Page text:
In 1897 after the decline of the flax industry the mills were converted to a Malting and this in turn closed in 1987. This outstanding site remained empty and derelict for 15 years despite attempts by local developers to find a beneficial use for it. In October 2002 English Heritage agreed to underwrite up to 95% of the cost of the works associated with an Urgent Works Notice to enable essential roof repairs. However in 2005 after no significant progress from the owners we bought the site with aid of money from the then Development Agency. After substantial expenditure on securing the structure of the buildings an Outline Planning Application for the whole site was secured in November 2010, together with a Detailed Planning Approval for some of the main heritage buildings identified for Phase I. At the same time significant local interest led to the formation of a Friends Organisation, and this active group worked with Shropshire Council and us to secure a £12.8m Heritage Lottery Fund Grant for Phase I, announced in July 2013.
Work is currently underway to demolish the old silos and build a base for the friends. Work continues to find a viable scheme for the future. If you are interested in what happens next in this project see Major Projects – Shrewsbury Flaxmill Maltings – Historic England.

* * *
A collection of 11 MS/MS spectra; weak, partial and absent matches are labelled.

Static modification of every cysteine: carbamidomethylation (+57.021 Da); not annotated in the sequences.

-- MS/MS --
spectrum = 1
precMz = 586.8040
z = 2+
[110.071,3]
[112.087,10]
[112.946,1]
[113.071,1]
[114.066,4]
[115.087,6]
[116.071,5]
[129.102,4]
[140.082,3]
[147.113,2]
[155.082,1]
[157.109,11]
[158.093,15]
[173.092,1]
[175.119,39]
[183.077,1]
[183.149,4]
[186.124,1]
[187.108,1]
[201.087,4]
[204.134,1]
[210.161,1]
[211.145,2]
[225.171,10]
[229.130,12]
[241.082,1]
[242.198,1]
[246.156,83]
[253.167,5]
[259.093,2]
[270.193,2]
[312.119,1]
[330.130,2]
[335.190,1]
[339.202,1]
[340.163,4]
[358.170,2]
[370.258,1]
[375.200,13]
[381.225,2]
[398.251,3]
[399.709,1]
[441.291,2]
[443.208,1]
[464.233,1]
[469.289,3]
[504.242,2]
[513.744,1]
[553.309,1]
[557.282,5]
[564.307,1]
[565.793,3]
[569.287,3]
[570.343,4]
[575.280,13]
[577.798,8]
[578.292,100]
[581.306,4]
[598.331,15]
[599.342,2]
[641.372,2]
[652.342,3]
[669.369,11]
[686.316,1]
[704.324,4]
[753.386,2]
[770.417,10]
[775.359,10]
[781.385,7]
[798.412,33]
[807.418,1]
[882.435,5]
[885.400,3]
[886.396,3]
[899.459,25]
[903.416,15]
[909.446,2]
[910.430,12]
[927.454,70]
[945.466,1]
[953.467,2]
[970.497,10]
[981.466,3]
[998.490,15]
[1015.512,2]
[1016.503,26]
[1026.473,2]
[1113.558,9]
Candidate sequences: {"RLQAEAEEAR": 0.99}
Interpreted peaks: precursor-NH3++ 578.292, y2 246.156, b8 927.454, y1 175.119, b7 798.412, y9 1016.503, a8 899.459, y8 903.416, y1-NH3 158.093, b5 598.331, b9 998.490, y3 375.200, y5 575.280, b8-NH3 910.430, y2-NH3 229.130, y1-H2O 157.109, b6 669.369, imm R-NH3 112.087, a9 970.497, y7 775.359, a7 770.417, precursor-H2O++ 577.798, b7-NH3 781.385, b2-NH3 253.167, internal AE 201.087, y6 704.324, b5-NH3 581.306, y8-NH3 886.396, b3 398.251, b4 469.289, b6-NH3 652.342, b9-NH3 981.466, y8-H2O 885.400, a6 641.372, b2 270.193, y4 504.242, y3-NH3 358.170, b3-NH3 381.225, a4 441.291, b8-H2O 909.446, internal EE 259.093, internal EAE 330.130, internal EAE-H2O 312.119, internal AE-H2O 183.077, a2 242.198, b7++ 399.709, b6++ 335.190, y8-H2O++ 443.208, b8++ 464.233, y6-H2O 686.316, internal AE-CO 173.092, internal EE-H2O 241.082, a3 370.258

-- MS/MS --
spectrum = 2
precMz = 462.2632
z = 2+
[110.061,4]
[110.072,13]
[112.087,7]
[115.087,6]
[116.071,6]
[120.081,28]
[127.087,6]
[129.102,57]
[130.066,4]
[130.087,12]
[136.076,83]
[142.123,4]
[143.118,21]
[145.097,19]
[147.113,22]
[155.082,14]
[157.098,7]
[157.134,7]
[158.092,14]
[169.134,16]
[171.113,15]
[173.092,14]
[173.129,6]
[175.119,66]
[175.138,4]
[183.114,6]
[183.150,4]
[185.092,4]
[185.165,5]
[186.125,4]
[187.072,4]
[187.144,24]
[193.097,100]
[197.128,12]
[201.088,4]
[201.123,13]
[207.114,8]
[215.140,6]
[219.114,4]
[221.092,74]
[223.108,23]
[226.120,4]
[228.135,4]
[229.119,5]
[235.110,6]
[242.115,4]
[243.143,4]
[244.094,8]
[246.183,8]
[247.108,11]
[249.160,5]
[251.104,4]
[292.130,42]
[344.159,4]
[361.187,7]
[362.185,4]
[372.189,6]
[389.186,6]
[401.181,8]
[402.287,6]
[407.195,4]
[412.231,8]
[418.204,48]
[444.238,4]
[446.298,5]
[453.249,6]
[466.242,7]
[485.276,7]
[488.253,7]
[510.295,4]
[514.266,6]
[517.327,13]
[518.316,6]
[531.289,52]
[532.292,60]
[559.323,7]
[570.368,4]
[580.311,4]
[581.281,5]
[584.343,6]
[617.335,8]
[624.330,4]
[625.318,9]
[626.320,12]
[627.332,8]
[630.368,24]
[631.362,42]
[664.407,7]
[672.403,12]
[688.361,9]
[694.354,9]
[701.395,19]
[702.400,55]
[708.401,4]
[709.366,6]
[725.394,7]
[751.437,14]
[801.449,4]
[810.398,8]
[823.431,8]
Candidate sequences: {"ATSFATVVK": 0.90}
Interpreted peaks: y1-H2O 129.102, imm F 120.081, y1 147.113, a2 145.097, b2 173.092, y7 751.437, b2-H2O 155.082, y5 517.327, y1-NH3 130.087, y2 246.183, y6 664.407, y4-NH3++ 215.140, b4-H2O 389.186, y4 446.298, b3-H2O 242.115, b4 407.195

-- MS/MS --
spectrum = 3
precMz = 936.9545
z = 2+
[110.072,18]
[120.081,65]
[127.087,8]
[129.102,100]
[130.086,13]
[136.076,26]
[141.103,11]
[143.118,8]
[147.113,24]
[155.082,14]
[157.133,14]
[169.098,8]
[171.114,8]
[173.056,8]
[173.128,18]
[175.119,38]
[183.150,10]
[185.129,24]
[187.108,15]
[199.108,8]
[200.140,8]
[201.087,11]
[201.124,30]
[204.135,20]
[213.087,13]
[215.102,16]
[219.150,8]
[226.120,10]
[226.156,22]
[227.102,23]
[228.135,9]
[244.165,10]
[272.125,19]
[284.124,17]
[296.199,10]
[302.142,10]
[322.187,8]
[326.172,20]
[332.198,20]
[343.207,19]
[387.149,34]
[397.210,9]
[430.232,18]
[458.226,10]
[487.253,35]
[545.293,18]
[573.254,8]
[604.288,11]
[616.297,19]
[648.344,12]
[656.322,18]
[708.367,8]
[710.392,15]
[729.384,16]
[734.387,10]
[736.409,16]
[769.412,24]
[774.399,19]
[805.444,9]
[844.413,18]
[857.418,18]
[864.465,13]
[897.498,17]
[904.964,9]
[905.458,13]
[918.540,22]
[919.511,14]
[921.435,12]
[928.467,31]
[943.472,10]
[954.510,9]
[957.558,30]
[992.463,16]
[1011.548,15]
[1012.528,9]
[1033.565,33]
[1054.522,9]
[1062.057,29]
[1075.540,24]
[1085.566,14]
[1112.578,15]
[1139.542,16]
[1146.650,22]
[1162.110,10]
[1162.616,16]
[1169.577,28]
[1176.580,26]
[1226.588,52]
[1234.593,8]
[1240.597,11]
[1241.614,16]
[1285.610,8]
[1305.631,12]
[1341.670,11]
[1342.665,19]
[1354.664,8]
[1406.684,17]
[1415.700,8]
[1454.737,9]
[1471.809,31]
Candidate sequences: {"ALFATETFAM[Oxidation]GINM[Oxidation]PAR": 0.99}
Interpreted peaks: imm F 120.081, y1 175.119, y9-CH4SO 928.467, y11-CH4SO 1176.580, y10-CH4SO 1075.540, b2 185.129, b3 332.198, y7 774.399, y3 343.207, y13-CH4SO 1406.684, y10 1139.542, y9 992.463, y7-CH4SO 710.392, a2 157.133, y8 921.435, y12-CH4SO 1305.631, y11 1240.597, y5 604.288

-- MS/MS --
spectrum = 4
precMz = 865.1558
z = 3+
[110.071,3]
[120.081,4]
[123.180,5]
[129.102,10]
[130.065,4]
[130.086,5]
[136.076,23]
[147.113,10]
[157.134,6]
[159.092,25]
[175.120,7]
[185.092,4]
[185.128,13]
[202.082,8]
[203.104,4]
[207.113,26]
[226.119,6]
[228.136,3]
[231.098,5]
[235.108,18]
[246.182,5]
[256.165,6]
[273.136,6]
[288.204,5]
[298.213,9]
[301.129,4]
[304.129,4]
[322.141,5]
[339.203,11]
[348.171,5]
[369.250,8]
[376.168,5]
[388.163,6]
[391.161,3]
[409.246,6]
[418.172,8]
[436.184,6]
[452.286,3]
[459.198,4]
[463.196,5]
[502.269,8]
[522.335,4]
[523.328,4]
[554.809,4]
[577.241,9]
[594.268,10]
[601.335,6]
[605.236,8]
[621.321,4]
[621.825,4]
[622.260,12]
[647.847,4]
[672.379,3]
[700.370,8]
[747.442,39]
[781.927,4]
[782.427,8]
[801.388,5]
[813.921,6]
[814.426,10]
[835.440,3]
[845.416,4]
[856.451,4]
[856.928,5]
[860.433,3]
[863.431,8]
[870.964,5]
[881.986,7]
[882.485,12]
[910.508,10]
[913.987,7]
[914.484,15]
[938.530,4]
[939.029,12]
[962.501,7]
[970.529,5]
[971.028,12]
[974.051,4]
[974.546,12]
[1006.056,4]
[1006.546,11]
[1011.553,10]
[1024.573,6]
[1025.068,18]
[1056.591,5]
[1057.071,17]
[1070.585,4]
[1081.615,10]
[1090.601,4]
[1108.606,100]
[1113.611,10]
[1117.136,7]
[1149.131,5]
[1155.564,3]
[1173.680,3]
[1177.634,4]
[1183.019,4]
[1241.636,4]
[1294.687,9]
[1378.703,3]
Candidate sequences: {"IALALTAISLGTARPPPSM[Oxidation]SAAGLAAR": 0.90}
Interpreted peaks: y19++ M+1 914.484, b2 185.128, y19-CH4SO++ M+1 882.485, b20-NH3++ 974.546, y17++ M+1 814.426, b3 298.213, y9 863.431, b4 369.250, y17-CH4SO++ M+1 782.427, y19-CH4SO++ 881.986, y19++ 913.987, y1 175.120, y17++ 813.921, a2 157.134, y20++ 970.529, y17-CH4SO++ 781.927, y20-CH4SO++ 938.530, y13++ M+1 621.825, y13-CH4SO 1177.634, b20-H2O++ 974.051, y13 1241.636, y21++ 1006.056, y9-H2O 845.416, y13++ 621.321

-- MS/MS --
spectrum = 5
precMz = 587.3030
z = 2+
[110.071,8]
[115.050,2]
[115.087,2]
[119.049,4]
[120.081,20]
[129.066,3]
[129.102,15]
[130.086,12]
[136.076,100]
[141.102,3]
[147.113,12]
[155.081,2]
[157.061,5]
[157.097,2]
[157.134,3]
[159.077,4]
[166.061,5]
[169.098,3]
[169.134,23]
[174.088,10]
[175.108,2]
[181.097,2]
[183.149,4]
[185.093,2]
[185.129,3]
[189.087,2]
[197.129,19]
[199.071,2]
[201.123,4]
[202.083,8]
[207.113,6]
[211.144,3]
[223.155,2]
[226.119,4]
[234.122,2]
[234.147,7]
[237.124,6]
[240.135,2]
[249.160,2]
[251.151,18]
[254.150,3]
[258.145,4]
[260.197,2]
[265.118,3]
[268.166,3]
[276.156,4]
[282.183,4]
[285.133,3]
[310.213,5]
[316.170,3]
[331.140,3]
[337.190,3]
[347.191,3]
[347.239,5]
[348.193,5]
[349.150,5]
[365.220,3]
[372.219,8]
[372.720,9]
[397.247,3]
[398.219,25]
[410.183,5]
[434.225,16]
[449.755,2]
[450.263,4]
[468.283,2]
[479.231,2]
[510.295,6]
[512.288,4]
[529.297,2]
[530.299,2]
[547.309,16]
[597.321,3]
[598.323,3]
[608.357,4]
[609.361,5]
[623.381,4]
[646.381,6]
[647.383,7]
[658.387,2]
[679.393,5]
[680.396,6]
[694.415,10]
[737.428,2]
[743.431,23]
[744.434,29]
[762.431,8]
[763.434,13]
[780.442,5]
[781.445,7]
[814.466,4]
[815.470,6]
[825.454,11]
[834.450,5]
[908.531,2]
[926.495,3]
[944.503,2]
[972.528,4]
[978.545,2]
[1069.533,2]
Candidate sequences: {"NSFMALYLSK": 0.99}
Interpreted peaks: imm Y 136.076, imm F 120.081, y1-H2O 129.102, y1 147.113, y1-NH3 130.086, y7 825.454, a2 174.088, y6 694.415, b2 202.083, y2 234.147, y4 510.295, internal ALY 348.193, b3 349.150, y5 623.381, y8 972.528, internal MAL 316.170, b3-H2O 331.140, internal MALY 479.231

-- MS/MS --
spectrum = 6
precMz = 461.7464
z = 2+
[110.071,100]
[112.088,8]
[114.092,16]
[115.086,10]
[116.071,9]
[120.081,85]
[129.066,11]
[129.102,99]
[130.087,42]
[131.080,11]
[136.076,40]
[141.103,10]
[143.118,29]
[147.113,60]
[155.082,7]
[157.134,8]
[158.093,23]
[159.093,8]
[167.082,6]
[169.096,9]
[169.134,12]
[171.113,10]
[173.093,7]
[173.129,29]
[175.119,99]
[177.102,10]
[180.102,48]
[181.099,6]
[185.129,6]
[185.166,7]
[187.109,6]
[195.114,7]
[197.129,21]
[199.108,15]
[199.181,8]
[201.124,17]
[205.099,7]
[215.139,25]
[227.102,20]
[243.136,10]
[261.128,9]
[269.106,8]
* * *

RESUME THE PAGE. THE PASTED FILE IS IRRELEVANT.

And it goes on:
JW Evans & Son Ltd was a family owned silver ware and plate manufactory in Birmingham’s Jewellery Quarter, recognised as ‘an historic industrial area of international importance’. This significance derives from the survival of an inner city cluster of specialist industrial buildings. Many are still used for producing jewellery and metal products, but the Evans building is unique in being a repository of traditional craft skills, industrial processes, tools and machinery dating from the peak of the area’s importance.
The manufactory retains all its original 19th century and early 20th century machinery and tooling in working order and nearly all the archival and family papers associated with the business since before it was established. This completeness represents a unique historic survival. When it became clear that the factory was going to close down and that most likely the entire ensemble would be dispersed we tried to find an alternative owner or operator for the complex. Eventually we decided to take the buildings on in 2008 and we bought the factory from the Evans family. In April 2009 we started a major repair programme which was completed the following year at a cost of £800k. Sadly, even in its repaired state the National Trust nor any local Trust were interested in having the building and so now English Heritage opens the factory to the public.